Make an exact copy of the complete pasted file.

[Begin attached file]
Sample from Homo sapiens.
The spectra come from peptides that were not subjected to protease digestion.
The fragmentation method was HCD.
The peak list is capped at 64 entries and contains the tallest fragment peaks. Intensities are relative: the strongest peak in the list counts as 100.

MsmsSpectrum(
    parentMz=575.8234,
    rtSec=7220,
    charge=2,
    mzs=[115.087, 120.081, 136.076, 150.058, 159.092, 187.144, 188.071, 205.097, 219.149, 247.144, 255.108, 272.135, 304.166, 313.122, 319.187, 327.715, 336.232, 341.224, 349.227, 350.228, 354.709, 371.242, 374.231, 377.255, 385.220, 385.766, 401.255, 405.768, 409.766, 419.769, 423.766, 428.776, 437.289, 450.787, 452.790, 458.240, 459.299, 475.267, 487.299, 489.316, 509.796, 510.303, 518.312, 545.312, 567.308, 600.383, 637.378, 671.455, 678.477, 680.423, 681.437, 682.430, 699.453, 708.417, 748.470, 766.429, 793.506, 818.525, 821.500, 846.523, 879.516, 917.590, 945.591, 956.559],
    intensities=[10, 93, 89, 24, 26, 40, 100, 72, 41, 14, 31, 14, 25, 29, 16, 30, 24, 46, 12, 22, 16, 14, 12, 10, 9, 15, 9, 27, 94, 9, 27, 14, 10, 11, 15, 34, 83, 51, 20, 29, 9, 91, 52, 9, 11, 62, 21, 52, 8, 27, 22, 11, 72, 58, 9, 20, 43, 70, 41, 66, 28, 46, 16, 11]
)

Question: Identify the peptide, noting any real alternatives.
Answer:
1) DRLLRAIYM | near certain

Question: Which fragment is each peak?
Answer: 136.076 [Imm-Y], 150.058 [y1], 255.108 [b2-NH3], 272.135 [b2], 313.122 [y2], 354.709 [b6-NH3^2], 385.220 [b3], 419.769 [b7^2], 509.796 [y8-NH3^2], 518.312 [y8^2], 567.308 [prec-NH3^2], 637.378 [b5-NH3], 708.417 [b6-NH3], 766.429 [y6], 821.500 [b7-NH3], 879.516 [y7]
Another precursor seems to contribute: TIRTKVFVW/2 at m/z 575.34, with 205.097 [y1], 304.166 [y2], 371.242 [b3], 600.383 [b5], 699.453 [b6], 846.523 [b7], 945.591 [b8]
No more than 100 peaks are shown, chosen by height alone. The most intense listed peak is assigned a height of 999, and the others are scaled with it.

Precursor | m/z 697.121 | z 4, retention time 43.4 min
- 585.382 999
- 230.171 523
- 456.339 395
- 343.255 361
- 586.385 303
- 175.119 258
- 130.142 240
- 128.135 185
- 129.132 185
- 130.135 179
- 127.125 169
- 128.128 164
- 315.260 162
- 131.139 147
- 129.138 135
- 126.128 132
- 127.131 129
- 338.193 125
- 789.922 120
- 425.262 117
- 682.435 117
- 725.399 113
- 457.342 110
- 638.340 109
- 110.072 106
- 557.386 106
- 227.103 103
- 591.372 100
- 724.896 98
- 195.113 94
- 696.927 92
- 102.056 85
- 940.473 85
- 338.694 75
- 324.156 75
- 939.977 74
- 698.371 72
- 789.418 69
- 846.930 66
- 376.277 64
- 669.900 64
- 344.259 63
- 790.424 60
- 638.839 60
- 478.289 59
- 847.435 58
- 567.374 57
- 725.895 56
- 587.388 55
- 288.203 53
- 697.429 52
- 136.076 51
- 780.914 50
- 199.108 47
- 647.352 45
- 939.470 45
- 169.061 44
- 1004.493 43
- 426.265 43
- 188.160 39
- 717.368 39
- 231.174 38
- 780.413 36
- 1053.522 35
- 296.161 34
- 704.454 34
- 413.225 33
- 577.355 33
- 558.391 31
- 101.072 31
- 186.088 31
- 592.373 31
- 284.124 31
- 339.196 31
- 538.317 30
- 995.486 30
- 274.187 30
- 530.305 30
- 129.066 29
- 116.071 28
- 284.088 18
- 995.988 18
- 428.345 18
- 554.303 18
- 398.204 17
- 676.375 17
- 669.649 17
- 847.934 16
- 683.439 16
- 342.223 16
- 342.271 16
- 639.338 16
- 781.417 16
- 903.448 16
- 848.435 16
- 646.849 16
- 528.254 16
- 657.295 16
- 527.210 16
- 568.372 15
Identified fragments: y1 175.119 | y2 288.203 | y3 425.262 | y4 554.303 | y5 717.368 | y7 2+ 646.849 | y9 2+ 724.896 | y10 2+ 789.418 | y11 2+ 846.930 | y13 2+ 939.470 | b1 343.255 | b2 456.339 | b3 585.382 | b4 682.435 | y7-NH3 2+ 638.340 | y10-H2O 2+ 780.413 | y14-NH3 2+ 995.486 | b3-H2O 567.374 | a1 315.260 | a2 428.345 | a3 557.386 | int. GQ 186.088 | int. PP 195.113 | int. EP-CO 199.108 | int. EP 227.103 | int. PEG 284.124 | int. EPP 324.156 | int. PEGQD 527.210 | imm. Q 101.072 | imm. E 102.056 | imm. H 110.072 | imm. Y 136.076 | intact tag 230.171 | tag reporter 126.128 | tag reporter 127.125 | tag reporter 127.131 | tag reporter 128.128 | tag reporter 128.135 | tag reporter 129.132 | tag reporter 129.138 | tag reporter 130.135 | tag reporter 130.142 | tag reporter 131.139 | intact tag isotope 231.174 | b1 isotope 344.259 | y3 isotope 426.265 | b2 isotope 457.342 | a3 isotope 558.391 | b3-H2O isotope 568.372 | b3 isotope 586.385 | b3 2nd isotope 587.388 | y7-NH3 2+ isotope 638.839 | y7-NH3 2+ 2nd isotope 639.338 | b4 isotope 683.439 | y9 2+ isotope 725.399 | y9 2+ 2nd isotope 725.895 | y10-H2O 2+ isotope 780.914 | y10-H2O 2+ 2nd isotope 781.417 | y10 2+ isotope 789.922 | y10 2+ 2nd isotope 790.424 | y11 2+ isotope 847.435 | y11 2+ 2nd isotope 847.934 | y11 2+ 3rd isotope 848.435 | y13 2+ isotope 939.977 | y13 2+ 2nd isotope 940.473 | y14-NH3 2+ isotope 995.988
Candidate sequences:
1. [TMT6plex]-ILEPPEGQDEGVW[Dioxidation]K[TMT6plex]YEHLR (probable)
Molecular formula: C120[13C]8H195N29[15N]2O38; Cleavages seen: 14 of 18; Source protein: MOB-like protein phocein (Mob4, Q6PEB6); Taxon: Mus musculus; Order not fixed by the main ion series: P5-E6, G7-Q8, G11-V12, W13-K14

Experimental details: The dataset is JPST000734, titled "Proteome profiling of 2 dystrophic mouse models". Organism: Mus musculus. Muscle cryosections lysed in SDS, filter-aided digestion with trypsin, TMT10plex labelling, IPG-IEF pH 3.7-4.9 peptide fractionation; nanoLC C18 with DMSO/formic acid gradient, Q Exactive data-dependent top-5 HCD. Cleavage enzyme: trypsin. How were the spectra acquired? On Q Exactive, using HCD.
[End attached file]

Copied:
Sample from Homo sapiens.
The spectra come from peptides that were not subjected to protease digestion.
The fragmentation method was HCD.
The peak list is capped at 64 entries and contains the tallest fragment peaks. Intensities are relative: the strongest peak in the list counts as 100.

MsmsSpectrum(
    parentMz=575.8234,
    rtSec=7220,
    charge=2,
    mzs=[115.087, 120.081, 136.076, 150.058, 159.092, 187.144, 188.071, 205.097, 219.149, 247.144, 255.108, 272.135, 304.166, 313.122, 319.187, 327.715, 336.232, 341.224, 349.227, 350.228, 354.709, 371.242, 374.231, 377.255, 385.220, 385.766, 401.255, 405.768, 409.766, 419.769, 423.766, 428.776, 437.289, 450.787, 452.790, 458.240, 459.299, 475.267, 487.299, 489.316, 509.796, 510.303, 518.312, 545.312, 567.308, 600.383, 637.378, 671.455, 678.477, 680.423, 681.437, 682.430, 699.453, 708.417, 748.470, 766.429, 793.506, 818.525, 821.500, 846.523, 879.516, 917.590, 945.591, 956.559],
    intensities=[10, 93, 89, 24, 26, 40, 100, 72, 41, 14, 31, 14, 25, 29, 16, 30, 24, 46, 12, 22, 16, 14, 12, 10, 9, 15, 9, 27, 94, 9, 27, 14, 10, 11, 15, 34, 83, 51, 20, 29, 9, 91, 52, 9, 11, 62, 21, 52, 8, 27, 22, 11, 72, 58, 9, 20, 43, 70, 41, 66, 28, 46, 16, 11]
)

Question: Identify the peptide, noting any real alternatives.
Answer:
1) DRLLRAIYM | near certain

Question: Which fragment is each peak?
Answer: 136.076 [Imm-Y], 150.058 [y1], 255.108 [b2-NH3], 272.135 [b2], 313.122 [y2], 354.709 [b6-NH3^2], 385.220 [b3], 419.769 [b7^2], 509.796 [y8-NH3^2], 518.312 [y8^2], 567.308 [prec-NH3^2], 637.378 [b5-NH3], 708.417 [b6-NH3], 766.429 [y6], 821.500 [b7-NH3], 879.516 [y7]
Another precursor seems to contribute: TIRTKVFVW/2 at m/z 575.34, with 205.097 [y1], 304.166 [y2], 371.242 [b3], 600.383 [b5], 699.453 [b6], 846.523 [b7], 945.591 [b8]
No more than 100 peaks are shown, chosen by height alone. The most intense listed peak is assigned a height of 999, and the others are scaled with it.

Precursor | m/z 697.121 | z 4, retention time 43.4 min
- 585.382 999
- 230.171 523
- 456.339 395
- 343.255 361
- 586.385 303
- 175.119 258
- 130.142 240
- 128.135 185
- 129.132 185
- 130.135 179
- 127.125 169
- 128.128 164
- 315.260 162
- 131.139 147
- 129.138 135
- 126.128 132
- 127.131 129
- 338.193 125
- 789.922 120
- 425.262 117
- 682.435 117
- 725.399 113
- 457.342 110
- 638.340 109
- 110.072 106
- 557.386 106
- 227.103 103
- 591.372 100
- 724.896 98
- 195.113 94
- 696.927 92
- 102.056 85
- 940.473 85
- 338.694 75
- 324.156 75
- 939.977 74
- 698.371 72
- 789.418 69
- 846.930 66
- 376.277 64
- 669.900 64
- 344.259 63
- 790.424 60
- 638.839 60
- 478.289 59
- 847.435 58
- 567.374 57
- 725.895 56
- 587.388 55
- 288.203 53
- 697.429 52
- 136.076 51
- 780.914 50
- 199.108 47
- 647.352 45
- 939.470 45
- 169.061 44
- 1004.493 43
- 426.265 43
- 188.160 39
- 717.368 39
- 231.174 38
- 780.413 36
- 1053.522 35
- 296.161 34
- 704.454 34
- 413.225 33
- 577.355 33
- 558.391 31
- 101.072 31
- 186.088 31
- 592.373 31
- 284.124 31
- 339.196 31
- 538.317 30
- 995.486 30
- 274.187 30
- 530.305 30
- 129.066 29
- 116.071 28
- 284.088 18
- 995.988 18
- 428.345 18
- 554.303 18
- 398.204 17
- 676.375 17
- 669.649 17
- 847.934 16
- 683.439 16
- 342.223 16
- 342.271 16
- 639.338 16
- 781.417 16
- 903.448 16
- 848.435 16
- 646.849 16
- 528.254 16
- 657.295 16
- 527.210 16
- 568.372 15
Identified fragments: y1 175.119 | y2 288.203 | y3 425.262 | y4 554.303 | y5 717.368 | y7 2+ 646.849 | y9 2+ 724.896 | y10 2+ 789.418 | y11 2+ 846.930 | y13 2+ 939.470 | b1 343.255 | b2 456.339 | b3 585.382 | b4 682.435 | y7-NH3 2+ 638.340 | y10-H2O 2+ 780.413 | y14-NH3 2+ 995.486 | b3-H2O 567.374 | a1 315.260 | a2 428.345 | a3 557.386 | int. GQ 186.088 | int. PP 195.113 | int. EP-CO 199.108 | int. EP 227.103 | int. PEG 284.124 | int. EPP 324.156 | int. PEGQD 527.210 | imm. Q 101.072 | imm. E 102.056 | imm. H 110.072 | imm. Y 136.076 | intact tag 230.171 | tag reporter 126.128 | tag reporter 127.125 | tag reporter 127.131 | tag reporter 128.128 | tag reporter 128.135 | tag reporter 129.132 | tag reporter 129.138 | tag reporter 130.135 | tag reporter 130.142 | tag reporter 131.139 | intact tag isotope 231.174 | b1 isotope 344.259 | y3 isotope 426.265 | b2 isotope 457.342 | a3 isotope 558.391 | b3-H2O isotope 568.372 | b3 isotope 586.385 | b3 2nd isotope 587.388 | y7-NH3 2+ isotope 638.839 | y7-NH3 2+ 2nd isotope 639.338 | b4 isotope 683.439 | y9 2+ isotope 725.399 | y9 2+ 2nd isotope 725.895 | y10-H2O 2+ isotope 780.914 | y10-H2O 2+ 2nd isotope 781.417 | y10 2+ isotope 789.922 | y10 2+ 2nd isotope 790.424 | y11 2+ isotope 847.435 | y11 2+ 2nd isotope 847.934 | y11 2+ 3rd isotope 848.435 | y13 2+ isotope 939.977 | y13 2+ 2nd isotope 940.473 | y14-NH3 2+ isotope 995.988
Candidate sequences:
1. [TMT6plex]-ILEPPEGQDEGVW[Dioxidation]K[TMT6plex]YEHLR (probable)
Molecular formula: C120[13C]8H195N29[15N]2O38; Cleavages seen: 14 of 18; Source protein: MOB-like protein phocein (Mob4, Q6PEB6); Taxon: Mus musculus; Order not fixed by the main ion series: P5-E6, G7-Q8, G11-V12, W13-K14

Experimental details: The dataset is JPST000734, titled "Proteome profiling of 2 dystrophic mouse models". Organism: Mus musculus. Muscle cryosections lysed in SDS, filter-aided digestion with trypsin, TMT10plex labelling, IPG-IEF pH 3.7-4.9 peptide fractionation; nanoLC C18 with DMSO/formic acid gradient, Q Exactive data-dependent top-5 HCD. Cleavage enzyme: trypsin. How were the spectra acquired? On Q Exactive, using HCD.